This article is from the December 2000 - January 2001 The Mexico File newsletter.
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Day of the Dead in San Miguel de Allende

by Gordon Jett 

Gordon Jett is a retired public relations and advertising executive. He and his wife, Betty, lived in Singapore and Australia, but always planned to retire in Mexico. They have lived in San Miguel de Allende for the past six years. Gordon wrote an excellent guide to RV travel in Mexico for the October and November 2000 issues of  Mexico File.  

San Miguel de Allende is always one of Mexico’s most colorful towns, but it outdoes itself November first and second each year. It is then that Mexicans celebrate a festival that predates the Conquest by thousands of years, the Day of the Dead.  

The Day of the Dead is really a two-day festival – November first honoring children who have died and the second honoring the “big ones.” Several days in advance you’ll see temporary stands springing up around town where the paraphernalia for the festival is sold. Skulls made of crystalized sugar come in all sizes and colors. Small animals, fruits, vegetables, and coffins, all made of sugar, abound. Skeletons (calaveras) made of wood or plaster are everywhere, almost all of them with great toothy grins. Many wear sombreros, or serapes, and play musical instruments or carry machetes. They are the Mexicans’ way of joking at death.  

About the time the stalls spring up, family members start to construct altars in their homes to memorialize their dead loved ones. The altar will consist of old photographs and personal belongings, plus the departed one’s favorite foods, tequila or beer, and cigars or cigarettes. Other very important items include something grown, which represents earth, and clay vases full of water, for the souls are very thirsty after their long journey. Each soul gets a candle, representing fire, and there is always an extra candle for the soul who does not have a family. There is always a kind of incense called copal, which is burned to attract the soul back home. Salt is displayed for purification.  

Each altar is also hung with great swaths of paper cutouts in bright colors. The cutouts depict flowers, birds, skulls and skeletons – and represent the wind as they waft over the altars. 

Marigolds are displayed in great profusion. These gorgeous flowers, called cempazuchits, are spread over the floor around the home altars and are used to decorate the graves in the cemeteries. The bright flowers help the souls find their way home. Early in the mornings of November first and second, crowds of people start streaming toward the cemeteries, or panteons. They carry huge armloads of cempazuchits and form a great golden river as they approach.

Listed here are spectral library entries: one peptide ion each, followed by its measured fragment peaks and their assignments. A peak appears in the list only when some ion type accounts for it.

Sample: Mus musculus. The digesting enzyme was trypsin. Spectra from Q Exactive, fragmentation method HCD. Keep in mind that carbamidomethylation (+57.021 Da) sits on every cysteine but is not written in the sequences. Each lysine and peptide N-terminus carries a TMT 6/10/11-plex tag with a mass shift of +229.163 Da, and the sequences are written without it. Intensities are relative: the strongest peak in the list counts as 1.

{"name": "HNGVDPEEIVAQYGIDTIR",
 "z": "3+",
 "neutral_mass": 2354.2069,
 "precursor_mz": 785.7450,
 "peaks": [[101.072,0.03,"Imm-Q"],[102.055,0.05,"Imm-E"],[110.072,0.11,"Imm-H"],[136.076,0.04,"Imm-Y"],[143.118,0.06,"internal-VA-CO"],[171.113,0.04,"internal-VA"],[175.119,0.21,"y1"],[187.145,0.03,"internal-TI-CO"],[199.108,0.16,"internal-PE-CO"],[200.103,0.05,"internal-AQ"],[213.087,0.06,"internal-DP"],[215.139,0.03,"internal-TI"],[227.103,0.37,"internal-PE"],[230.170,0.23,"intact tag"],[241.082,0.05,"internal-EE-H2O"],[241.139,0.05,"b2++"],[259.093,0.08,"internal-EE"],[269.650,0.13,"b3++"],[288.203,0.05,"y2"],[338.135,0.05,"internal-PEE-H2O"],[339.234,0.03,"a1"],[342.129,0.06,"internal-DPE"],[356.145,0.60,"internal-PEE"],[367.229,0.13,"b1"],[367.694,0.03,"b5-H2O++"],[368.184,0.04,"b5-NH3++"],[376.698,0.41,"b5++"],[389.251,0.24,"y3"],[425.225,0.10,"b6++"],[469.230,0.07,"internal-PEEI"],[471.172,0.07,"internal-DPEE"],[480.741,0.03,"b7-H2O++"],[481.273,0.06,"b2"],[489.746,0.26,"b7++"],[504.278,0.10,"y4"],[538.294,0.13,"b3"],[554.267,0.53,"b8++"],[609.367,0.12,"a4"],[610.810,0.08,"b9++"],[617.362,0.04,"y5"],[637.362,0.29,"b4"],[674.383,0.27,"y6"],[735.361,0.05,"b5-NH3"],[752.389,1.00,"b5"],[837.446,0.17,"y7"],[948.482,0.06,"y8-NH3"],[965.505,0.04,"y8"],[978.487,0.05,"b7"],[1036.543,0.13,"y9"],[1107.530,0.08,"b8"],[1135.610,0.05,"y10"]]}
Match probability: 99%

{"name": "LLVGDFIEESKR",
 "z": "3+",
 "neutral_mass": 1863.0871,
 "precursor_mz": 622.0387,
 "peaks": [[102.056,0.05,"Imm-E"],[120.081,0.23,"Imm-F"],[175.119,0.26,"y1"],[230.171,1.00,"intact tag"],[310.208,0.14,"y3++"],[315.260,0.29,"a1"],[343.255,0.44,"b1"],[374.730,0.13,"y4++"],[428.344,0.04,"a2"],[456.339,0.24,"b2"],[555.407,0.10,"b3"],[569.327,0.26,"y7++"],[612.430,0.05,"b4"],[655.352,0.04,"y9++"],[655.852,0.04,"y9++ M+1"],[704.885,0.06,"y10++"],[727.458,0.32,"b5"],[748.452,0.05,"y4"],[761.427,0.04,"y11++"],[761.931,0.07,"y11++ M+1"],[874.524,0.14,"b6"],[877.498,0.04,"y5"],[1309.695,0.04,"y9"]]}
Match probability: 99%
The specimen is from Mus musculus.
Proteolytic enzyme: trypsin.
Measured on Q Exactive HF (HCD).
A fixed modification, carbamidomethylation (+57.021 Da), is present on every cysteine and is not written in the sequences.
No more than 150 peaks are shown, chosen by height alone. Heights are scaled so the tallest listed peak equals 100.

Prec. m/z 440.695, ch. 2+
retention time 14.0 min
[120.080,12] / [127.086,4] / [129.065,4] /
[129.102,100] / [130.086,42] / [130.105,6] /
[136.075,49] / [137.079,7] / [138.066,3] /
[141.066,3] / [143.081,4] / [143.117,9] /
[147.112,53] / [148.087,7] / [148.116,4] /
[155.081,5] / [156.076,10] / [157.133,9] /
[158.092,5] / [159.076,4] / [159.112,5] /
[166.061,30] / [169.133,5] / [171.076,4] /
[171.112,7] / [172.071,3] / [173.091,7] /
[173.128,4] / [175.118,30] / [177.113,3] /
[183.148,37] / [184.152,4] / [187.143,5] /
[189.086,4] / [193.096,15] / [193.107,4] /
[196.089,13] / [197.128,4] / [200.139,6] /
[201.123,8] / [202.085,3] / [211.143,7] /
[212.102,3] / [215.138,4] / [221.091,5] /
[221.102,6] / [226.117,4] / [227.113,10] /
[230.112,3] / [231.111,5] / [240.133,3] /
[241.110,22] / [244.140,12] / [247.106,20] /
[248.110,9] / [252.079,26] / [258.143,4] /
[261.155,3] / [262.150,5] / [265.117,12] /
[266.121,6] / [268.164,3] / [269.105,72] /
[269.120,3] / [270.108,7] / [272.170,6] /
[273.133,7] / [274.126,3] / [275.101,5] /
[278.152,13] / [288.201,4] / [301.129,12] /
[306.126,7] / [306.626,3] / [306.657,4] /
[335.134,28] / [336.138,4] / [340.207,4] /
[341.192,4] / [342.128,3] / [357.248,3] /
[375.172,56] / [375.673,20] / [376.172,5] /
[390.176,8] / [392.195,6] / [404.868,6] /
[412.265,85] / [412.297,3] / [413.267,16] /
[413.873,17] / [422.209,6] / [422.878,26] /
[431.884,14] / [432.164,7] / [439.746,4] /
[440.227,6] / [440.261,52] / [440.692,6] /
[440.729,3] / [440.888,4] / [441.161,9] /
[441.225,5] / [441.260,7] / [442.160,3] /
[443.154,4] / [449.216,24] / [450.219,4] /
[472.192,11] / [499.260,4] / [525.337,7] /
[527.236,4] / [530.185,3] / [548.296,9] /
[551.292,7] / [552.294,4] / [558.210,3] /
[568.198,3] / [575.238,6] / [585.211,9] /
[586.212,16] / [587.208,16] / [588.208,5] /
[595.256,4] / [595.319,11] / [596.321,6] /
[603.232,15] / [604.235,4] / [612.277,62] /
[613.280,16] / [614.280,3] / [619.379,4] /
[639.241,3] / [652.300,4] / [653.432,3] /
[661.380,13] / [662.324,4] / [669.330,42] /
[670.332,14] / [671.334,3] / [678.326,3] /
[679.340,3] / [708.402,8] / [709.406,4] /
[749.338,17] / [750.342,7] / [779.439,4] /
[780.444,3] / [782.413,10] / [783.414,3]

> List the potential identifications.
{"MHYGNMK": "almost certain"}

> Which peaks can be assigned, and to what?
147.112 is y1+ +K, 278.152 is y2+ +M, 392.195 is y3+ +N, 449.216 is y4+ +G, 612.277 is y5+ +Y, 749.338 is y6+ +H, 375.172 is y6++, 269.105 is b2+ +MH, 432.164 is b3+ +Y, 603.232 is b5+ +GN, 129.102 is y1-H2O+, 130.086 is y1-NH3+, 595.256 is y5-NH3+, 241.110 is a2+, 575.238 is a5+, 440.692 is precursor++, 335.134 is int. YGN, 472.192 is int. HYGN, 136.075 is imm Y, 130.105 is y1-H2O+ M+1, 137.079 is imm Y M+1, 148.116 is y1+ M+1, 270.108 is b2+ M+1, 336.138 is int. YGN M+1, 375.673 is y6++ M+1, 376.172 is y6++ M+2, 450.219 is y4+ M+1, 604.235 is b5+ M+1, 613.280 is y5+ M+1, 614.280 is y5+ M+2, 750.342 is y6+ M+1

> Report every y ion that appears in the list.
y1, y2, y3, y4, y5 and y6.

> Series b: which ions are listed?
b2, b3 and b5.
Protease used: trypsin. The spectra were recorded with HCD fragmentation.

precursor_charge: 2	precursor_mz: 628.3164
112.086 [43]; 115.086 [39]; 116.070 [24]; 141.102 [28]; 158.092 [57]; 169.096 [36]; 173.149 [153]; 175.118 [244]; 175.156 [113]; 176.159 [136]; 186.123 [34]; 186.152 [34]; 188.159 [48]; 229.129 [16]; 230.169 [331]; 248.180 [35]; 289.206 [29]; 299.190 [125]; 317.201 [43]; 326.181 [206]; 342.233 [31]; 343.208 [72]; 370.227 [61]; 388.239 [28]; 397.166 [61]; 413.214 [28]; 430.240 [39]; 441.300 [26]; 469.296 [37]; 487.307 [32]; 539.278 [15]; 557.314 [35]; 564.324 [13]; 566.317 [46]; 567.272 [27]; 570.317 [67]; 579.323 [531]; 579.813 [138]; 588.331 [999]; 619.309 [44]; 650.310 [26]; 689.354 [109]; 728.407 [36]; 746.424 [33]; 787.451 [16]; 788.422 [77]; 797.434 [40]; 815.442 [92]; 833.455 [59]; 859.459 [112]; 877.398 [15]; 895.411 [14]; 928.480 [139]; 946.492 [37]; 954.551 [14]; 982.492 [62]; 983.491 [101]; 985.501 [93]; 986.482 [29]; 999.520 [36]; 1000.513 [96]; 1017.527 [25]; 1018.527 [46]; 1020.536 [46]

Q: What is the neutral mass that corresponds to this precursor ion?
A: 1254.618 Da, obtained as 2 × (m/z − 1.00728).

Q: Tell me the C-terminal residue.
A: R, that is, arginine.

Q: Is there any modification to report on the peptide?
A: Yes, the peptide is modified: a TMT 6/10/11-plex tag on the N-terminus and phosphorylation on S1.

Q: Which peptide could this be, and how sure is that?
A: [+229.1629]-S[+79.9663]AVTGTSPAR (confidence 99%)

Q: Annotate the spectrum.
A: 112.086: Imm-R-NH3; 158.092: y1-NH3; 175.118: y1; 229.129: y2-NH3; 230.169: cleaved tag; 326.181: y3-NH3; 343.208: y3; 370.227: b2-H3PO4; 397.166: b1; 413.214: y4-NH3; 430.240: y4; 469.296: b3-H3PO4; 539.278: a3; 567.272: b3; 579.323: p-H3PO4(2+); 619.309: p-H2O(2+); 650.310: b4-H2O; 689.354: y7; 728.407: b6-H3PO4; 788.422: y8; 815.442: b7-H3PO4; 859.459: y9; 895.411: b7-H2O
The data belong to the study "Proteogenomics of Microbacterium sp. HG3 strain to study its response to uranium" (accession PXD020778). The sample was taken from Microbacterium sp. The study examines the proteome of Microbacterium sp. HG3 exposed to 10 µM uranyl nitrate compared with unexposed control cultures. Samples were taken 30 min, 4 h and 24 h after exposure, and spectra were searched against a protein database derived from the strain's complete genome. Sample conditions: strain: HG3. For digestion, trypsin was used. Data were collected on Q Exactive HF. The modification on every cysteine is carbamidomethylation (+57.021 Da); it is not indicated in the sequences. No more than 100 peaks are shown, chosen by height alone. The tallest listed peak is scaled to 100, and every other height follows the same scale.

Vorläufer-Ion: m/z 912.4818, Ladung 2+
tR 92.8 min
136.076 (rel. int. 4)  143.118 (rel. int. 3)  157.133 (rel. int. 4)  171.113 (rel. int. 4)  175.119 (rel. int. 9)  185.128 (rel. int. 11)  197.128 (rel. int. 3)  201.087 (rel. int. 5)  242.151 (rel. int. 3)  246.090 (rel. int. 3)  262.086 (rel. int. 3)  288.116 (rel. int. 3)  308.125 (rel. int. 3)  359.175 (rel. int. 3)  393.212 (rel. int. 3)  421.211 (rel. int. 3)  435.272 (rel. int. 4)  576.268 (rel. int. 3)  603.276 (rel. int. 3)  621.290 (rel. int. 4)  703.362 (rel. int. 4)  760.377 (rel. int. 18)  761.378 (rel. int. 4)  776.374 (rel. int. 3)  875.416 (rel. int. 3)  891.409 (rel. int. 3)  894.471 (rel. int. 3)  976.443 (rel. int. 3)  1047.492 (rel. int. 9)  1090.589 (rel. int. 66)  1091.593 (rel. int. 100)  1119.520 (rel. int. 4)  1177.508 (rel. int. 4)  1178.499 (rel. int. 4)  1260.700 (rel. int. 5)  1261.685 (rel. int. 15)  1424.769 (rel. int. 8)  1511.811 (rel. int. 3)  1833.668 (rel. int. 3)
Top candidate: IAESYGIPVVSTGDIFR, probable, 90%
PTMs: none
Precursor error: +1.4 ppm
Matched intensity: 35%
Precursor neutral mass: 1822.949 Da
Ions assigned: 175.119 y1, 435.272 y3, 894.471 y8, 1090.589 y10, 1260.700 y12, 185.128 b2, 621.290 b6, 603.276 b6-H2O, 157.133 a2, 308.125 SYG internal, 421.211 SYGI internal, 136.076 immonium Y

Once inside, the mood is festive but respectful. The graves are meticulously cleaned and groomed, then decorated with flowers and paper cutouts. So many people show up to landscape graves and water the plants that the vendors stand outside the gates selling empty cans for carrying water. They are usually restaurant owners who save empty gallon cans all year to sell on the Day of the Dead. The municipal water truck is always on hand to provide enough water for the ritual.  

When the grave is cleaned up and decorated, the family puts the pictures and favorite foods and beverages on the grave. After waiting long enough for the departed soul to return and help him or herself to te offerings, the family “finishes” what’s left. Since the soul is almost always offered tequila and almost never finishes the bottle, the panteon is a very happy place by the end of the day.

Though the cemetery is studded with Christian crosses and Christian angels, the festivities of November the first and second are a reminder of a culture that goes far back into the mists of time. It is a proud and beautiful culture that build awe-inspiring pyramids and had astronomical calendars – and all of this when many of our European ancestors were living in mud huts and wearing animal skins. Think of that!

Where is San Miguel?

San Miguel de Allende is near the geographic center of Mexico, about 150 miles north of Mexico City. It’s located on the “alta plano” about 6,000 feet above sea level. It’s an easy two-day drive south of Laredo and McAllen, Texas, on good roads, and four to five hours east of Guadalajara.

What’s So Special About San Miguel?

San Miguel de Allende is one of three towns in all of Mexico that has been designated a National Historical Monument. The narrow cobblestone streets and brightly painted houses are exactly like they were two hundred years ago. In the 1940's and 1950's San Miguel was “discovered” by writers and artists from the States – and even today the town is a haven for creative people of all artistic temperaments. It is the home of several internationally recognized language and art schools. It is also the home of the Biblioteca Publica (library), the largest public bilingual library in Latin America outside of Mexico City. In addition to books, it houses a computer center, a stage/cinema theater, a gourmet restaurant and a weekly English-language newspaper. Because of the altitude, the temperate in San Miguel rarely gets above 80 degrees or below 40 degrees. The population is about 65,000, of which three to four thousand are gringos. There are two very nice RV parks in San Miguel.

How Can I Find Out More? 

San Miguel has its own website – unisono.net.mx There is also an excellent weekly English language newspaper, Atencion. Subscriptions are $20US for three months or $80US a year. Make checks payable to “Biblioteca Publica” and mail it to P.O. Box 119, San Miguel de Allende, Gto, 37700, Mexico.